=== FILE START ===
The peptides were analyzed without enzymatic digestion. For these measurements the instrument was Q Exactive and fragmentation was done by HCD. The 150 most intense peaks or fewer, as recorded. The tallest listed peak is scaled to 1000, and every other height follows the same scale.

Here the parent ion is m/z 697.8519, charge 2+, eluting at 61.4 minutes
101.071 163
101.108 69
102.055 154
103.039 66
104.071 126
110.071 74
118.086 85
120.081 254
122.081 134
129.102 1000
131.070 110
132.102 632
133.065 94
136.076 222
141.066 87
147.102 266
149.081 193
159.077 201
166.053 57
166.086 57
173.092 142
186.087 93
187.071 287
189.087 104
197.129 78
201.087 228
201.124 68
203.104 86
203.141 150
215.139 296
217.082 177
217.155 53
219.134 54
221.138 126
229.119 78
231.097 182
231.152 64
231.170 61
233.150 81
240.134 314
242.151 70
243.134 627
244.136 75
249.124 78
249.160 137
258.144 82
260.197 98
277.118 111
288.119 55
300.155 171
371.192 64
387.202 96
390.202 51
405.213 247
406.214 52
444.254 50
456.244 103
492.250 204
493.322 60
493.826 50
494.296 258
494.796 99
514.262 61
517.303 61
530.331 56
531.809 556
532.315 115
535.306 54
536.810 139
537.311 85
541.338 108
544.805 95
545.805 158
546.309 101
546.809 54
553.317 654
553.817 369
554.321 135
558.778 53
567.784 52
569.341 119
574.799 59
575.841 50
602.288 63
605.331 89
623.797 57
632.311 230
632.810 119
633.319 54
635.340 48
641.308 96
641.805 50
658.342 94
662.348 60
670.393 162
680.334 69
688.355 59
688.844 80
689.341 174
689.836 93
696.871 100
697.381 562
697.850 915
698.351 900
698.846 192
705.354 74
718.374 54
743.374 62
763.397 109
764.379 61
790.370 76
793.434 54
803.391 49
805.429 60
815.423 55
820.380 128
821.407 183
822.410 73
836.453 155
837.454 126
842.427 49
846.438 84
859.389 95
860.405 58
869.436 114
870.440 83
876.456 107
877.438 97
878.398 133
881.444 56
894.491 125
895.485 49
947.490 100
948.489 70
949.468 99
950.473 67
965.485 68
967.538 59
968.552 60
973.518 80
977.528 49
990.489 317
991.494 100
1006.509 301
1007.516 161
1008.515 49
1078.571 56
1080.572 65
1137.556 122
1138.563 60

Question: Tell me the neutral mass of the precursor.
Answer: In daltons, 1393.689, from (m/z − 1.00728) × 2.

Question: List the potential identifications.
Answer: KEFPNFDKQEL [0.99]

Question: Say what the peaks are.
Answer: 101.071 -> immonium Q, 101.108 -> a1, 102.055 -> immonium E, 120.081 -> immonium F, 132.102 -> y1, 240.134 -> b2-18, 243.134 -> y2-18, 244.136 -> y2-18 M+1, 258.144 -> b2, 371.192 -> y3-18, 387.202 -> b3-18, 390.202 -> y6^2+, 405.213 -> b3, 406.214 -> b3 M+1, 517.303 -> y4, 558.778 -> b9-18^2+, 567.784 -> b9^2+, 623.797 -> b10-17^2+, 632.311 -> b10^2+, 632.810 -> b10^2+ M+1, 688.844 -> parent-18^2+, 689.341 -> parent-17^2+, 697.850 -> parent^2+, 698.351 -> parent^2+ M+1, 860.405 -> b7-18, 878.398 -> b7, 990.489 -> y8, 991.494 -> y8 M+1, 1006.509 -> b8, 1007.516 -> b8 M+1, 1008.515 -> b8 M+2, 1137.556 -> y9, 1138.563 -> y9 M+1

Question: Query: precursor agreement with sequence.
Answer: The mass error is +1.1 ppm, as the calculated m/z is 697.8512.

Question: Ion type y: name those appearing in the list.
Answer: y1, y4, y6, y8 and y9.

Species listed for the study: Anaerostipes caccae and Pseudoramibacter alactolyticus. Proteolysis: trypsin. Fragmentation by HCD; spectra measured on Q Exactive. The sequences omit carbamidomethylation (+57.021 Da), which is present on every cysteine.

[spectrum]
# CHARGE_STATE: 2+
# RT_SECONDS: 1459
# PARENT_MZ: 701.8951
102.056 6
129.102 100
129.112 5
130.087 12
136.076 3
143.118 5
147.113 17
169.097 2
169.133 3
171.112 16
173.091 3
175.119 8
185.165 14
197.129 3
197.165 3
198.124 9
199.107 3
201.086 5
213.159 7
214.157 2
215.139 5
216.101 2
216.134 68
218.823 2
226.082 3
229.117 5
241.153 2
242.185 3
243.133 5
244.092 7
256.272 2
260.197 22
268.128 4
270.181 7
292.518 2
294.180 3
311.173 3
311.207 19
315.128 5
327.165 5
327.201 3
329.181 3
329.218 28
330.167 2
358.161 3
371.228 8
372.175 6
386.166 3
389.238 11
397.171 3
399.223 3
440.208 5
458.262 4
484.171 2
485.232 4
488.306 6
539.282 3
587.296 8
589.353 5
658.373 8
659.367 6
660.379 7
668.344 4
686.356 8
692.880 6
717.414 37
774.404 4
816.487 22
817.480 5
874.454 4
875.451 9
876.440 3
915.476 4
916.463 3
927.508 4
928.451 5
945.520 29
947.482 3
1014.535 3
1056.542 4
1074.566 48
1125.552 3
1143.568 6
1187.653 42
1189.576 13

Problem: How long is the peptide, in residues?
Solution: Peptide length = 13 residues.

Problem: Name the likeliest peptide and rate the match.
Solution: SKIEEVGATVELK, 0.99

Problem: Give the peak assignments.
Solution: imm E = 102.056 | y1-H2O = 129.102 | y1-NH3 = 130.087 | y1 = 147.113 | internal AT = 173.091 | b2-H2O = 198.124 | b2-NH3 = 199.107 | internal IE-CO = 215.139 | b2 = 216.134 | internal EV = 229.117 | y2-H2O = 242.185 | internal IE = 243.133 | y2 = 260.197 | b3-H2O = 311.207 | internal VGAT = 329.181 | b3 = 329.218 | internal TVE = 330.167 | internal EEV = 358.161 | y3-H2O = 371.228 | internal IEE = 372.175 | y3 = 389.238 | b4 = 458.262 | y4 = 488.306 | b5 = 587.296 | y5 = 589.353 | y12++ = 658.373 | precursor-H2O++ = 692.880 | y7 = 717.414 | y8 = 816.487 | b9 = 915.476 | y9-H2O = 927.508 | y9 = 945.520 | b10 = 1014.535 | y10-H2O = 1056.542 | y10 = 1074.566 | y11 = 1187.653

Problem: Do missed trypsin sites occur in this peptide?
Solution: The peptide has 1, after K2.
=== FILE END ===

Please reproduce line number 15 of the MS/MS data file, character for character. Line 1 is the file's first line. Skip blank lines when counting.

133.065 94